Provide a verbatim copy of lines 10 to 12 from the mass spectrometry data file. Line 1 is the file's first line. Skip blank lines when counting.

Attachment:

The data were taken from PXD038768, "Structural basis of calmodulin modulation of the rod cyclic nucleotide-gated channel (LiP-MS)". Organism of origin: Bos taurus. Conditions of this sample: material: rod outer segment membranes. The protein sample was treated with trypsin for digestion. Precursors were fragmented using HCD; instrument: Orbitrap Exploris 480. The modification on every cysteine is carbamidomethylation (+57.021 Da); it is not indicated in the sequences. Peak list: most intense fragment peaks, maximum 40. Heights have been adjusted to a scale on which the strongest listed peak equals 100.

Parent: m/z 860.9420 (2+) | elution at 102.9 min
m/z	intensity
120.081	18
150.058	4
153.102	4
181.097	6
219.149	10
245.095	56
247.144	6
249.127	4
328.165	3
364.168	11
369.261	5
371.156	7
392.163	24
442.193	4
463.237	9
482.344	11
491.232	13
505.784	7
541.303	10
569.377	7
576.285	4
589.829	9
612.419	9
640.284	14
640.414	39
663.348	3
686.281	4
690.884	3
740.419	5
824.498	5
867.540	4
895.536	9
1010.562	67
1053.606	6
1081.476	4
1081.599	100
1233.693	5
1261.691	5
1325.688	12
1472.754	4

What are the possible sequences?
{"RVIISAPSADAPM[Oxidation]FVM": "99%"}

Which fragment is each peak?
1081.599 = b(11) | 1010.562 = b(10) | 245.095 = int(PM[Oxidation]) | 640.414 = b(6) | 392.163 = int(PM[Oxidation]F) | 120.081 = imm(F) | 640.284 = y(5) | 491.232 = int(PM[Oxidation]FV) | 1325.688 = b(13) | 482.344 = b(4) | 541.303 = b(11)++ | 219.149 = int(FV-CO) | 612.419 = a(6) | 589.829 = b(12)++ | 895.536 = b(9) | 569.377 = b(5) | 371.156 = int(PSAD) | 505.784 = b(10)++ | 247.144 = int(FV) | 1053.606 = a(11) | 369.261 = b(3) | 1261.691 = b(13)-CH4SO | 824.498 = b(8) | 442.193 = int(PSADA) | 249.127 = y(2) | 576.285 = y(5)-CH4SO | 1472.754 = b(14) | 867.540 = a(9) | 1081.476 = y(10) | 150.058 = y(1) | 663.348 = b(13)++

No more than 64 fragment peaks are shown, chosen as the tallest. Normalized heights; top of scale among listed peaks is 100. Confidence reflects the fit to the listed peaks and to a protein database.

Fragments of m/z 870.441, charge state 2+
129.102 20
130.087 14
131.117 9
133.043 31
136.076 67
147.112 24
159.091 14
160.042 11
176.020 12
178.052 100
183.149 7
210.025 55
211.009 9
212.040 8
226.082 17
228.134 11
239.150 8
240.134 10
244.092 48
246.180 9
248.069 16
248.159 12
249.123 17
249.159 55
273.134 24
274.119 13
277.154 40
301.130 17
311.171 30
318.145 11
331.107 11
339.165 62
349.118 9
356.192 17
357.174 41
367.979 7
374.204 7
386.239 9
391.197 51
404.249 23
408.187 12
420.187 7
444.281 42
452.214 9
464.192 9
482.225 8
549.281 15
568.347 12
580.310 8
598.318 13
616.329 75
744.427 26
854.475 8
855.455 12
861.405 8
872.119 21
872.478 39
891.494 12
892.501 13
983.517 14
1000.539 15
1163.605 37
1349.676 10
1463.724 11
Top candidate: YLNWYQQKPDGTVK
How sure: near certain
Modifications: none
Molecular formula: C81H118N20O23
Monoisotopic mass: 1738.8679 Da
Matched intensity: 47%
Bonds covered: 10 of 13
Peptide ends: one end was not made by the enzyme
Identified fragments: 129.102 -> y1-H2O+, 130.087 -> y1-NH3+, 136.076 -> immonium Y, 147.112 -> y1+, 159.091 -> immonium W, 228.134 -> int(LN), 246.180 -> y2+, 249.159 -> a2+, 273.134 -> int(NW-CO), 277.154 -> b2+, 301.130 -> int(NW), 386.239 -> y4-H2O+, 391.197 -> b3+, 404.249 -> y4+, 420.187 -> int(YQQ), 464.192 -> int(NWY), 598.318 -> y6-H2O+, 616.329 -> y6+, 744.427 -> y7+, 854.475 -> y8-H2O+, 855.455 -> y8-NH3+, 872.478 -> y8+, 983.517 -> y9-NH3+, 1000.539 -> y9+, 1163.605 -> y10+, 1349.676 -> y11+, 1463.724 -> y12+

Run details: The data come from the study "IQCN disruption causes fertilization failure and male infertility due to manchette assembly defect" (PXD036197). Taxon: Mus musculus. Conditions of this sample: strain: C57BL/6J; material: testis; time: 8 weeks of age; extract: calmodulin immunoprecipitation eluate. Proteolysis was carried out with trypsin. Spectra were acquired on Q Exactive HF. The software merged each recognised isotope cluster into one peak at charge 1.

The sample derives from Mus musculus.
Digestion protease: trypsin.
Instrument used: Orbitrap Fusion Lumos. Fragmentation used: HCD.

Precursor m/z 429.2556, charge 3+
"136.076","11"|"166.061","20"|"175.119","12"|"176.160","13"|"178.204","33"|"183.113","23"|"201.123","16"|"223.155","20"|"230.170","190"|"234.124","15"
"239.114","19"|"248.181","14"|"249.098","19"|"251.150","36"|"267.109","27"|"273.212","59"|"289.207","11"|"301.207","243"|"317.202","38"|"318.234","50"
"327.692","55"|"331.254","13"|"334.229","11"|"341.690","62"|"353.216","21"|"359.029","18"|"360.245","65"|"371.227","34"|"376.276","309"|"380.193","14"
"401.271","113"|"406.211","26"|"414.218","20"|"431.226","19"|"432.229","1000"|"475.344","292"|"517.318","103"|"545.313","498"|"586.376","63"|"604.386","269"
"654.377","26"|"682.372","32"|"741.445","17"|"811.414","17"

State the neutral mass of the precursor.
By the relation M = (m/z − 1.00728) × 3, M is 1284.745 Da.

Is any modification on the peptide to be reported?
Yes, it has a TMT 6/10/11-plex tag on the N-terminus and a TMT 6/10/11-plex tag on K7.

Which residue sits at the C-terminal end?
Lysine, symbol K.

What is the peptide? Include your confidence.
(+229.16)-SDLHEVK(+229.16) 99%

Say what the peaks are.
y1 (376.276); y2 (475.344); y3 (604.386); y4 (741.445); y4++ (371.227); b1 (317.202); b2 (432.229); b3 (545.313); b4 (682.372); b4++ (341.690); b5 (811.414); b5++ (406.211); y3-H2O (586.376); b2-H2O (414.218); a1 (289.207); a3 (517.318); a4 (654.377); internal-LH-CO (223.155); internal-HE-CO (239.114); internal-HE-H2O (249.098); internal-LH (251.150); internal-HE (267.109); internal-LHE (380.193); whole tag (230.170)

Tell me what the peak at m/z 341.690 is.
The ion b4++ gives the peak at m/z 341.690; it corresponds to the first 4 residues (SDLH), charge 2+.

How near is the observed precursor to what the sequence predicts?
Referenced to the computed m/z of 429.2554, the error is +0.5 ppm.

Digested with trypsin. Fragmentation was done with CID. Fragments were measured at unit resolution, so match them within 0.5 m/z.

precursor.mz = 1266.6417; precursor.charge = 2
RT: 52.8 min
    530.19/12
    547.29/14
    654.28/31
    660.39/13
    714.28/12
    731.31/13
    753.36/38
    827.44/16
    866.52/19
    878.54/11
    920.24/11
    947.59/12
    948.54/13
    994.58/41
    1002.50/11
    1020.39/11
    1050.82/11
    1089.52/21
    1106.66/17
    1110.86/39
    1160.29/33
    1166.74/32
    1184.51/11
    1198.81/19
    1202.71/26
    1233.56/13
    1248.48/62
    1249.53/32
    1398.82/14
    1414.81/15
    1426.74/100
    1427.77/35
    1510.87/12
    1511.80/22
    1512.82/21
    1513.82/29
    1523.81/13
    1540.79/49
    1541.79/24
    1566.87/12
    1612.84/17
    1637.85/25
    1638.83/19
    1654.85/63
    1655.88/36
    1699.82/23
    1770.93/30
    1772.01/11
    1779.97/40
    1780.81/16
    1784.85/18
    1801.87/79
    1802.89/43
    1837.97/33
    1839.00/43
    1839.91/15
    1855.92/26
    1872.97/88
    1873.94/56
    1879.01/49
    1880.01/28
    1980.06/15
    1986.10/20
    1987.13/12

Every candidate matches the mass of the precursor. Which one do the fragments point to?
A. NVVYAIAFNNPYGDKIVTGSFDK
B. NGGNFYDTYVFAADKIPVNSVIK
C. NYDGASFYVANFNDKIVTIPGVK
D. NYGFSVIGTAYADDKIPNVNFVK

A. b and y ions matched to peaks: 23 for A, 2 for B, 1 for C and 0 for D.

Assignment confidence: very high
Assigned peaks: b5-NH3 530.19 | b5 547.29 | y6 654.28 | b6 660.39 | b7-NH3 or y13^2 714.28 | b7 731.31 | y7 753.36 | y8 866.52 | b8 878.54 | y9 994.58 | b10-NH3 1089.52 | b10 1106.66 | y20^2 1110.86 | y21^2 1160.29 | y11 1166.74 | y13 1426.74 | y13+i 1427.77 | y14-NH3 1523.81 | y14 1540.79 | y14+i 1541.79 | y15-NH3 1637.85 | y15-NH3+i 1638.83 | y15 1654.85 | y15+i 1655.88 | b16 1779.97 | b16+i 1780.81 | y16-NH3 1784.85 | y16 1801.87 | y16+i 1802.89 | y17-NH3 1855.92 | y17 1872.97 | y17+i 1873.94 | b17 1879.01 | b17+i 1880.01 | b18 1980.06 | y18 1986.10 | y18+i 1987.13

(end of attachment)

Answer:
247.144	6
249.127	4
328.165	3